1

(I'm implementing a queue called msgQueue using linux/list.h)

typedef struct msgQueue
{
    long len;
    void *data;
    struct list_head queue;
} msgQueue

There are plenty of examples of iterating over a list and deleting the nodes like so:

struct list_head *pos, *q;
struct msgQueue *currentQueue;

list_for_each_safe(pos, q, &(myQueue->queue))
{
    currentQueue = list_entry(pos, struct msgQueue, queue);
    list_del(pos);
    free(currentQueue);
}

What is a safe way to delete just the first one?

I would've thought it would be:

list_del(*(myQueue->queue));

but that's giving me problems. (kernel paging request error)

2

myQueue->queue is the head of the list, so myQueue->queue->next is the first entry.

Given that "myQueue->queue" is a "struct list_head" (per comments):

if (!list_empty(myQueue->queue))
    list_del(myQueue->queue.next);

seems like it would delete the first entry.

I used locate linux/list.h and looked at the macro definitions of the for_each functions.

#define list_for_each_safe(pos, n, head) \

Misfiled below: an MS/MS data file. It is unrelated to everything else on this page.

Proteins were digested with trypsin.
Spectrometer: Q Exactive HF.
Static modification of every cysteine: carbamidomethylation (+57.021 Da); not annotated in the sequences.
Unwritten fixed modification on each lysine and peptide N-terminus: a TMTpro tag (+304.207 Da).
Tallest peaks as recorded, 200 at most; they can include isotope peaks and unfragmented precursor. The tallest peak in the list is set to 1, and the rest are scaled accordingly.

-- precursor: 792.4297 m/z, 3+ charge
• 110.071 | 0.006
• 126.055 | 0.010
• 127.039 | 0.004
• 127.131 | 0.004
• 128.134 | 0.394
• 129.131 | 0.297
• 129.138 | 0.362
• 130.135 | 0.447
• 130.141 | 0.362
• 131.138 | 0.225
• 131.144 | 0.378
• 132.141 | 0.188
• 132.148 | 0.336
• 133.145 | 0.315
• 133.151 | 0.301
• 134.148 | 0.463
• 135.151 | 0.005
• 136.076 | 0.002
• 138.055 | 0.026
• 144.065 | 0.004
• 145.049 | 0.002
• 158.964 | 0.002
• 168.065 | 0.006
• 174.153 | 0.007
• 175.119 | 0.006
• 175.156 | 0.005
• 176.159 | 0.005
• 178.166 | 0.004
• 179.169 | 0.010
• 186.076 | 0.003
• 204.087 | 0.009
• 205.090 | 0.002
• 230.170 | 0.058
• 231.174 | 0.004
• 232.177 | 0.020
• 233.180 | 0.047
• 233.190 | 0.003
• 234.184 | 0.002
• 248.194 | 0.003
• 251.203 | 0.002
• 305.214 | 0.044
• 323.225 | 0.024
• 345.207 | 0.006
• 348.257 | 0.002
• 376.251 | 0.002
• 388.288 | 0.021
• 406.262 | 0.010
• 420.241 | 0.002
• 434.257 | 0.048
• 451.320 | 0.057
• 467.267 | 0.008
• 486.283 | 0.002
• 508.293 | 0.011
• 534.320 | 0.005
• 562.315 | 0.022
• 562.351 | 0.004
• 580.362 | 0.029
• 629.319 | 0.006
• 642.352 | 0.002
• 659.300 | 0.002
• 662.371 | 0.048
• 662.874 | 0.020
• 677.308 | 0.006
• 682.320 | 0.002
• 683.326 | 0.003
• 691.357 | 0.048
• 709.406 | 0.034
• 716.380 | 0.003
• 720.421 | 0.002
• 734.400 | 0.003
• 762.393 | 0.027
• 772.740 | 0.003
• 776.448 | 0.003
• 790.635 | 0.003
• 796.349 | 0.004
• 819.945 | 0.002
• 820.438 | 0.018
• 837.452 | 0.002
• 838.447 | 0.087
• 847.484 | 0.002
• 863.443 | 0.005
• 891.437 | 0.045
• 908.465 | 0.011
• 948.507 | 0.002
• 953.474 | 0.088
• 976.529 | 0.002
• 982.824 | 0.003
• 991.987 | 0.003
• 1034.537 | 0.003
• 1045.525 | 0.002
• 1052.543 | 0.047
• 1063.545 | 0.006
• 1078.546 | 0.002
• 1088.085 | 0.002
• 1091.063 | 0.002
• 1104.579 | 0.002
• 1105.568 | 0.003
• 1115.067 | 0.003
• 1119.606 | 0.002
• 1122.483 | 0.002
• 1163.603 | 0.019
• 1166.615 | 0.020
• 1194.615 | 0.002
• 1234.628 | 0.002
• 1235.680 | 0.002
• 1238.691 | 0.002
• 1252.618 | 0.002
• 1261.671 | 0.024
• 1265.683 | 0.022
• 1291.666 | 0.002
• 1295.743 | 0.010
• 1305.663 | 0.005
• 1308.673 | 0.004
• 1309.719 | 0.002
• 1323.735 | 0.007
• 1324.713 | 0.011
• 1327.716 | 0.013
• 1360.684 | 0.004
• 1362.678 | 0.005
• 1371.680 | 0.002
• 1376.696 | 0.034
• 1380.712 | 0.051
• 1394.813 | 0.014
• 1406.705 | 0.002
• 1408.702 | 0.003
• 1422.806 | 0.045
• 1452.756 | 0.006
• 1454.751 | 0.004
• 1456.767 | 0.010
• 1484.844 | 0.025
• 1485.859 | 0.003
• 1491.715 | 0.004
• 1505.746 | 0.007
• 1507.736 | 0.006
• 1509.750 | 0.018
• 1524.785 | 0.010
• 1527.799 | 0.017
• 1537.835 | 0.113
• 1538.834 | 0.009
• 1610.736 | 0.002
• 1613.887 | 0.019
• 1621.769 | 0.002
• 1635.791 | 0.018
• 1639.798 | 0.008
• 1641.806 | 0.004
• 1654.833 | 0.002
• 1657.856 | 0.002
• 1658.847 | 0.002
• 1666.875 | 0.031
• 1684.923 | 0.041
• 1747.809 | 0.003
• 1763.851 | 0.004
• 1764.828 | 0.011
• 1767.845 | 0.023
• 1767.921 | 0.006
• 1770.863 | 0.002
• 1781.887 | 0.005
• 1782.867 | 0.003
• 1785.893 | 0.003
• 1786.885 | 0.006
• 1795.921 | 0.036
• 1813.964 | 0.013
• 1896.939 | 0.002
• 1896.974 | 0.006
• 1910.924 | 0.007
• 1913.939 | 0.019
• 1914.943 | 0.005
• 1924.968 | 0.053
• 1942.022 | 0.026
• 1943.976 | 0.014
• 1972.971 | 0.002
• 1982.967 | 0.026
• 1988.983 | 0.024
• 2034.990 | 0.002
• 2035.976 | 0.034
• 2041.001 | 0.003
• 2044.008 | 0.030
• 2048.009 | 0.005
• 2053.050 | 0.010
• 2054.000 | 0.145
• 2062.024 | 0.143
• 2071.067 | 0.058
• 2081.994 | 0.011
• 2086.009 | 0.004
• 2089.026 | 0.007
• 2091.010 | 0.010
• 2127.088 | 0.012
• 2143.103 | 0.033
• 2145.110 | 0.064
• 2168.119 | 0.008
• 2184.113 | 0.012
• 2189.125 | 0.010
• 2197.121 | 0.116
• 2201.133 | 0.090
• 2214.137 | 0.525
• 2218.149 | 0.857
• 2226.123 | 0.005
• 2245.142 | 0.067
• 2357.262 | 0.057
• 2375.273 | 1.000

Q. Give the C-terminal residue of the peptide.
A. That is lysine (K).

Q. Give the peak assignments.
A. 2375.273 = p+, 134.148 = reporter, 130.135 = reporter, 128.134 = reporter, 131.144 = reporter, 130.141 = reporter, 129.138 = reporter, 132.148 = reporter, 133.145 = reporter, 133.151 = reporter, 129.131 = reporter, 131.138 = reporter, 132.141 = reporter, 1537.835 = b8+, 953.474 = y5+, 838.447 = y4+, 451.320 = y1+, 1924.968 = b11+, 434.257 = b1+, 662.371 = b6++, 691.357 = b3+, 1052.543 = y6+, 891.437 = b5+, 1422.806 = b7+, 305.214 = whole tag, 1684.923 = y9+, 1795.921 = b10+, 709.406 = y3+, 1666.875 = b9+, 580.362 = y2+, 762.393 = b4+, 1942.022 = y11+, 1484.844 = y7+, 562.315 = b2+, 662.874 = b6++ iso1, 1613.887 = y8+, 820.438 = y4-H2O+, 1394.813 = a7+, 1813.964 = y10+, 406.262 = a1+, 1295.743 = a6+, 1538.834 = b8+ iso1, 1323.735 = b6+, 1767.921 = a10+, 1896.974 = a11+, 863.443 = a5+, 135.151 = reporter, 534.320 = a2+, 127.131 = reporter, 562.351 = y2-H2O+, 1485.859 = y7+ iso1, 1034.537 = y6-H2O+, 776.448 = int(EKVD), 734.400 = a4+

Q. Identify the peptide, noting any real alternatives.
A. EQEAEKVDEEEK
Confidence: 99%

for (pos = (head)->next, n = pos->next; pos != (head); \
        pos = n, n = pos->next)

So in the first iteration of your loop, "pos" is (head)->next and head is &msgQueue->queue.

7
  • Would that make myQueue->queue invariably a head with no data? just pointers to the first (next) and last (prev) entries?
    – b15
    Oct 30 '13 at 6:53
  • No, it sutures-out the node from the list (updates entry->next->prev and entry->prev->next) and then resets the node's own prev/next values to LIST_POSION1 and LIST_POISON2. It doesn't actually delete/free the node, just unlinks it from the list.
    – kfsone
    Oct 30 '13 at 6:56
  • When I try this I get compiler error: invalid type argument of '->' (have 'struct list_head')
    – b15
    Oct 30 '13 at 6:58
  • I'm basing this off the sample of list_for_each_safe you posted. Whatever you would pass as "head" in the macro should transplant into list_del((head)->next) to match your example of list_del(pos). That error suggests you need to change it to list_del(myQueue->queue.next); and that you would actually need to call list_For_each_safe(pos, q, &myQueue->queue);?
    – kfsone
    Oct 30 '13 at 7:02
  • I screwed that up in the question, thank you. it is supposed to be &myQueue->queue
    – b15
    Oct 30 '13 at 7:05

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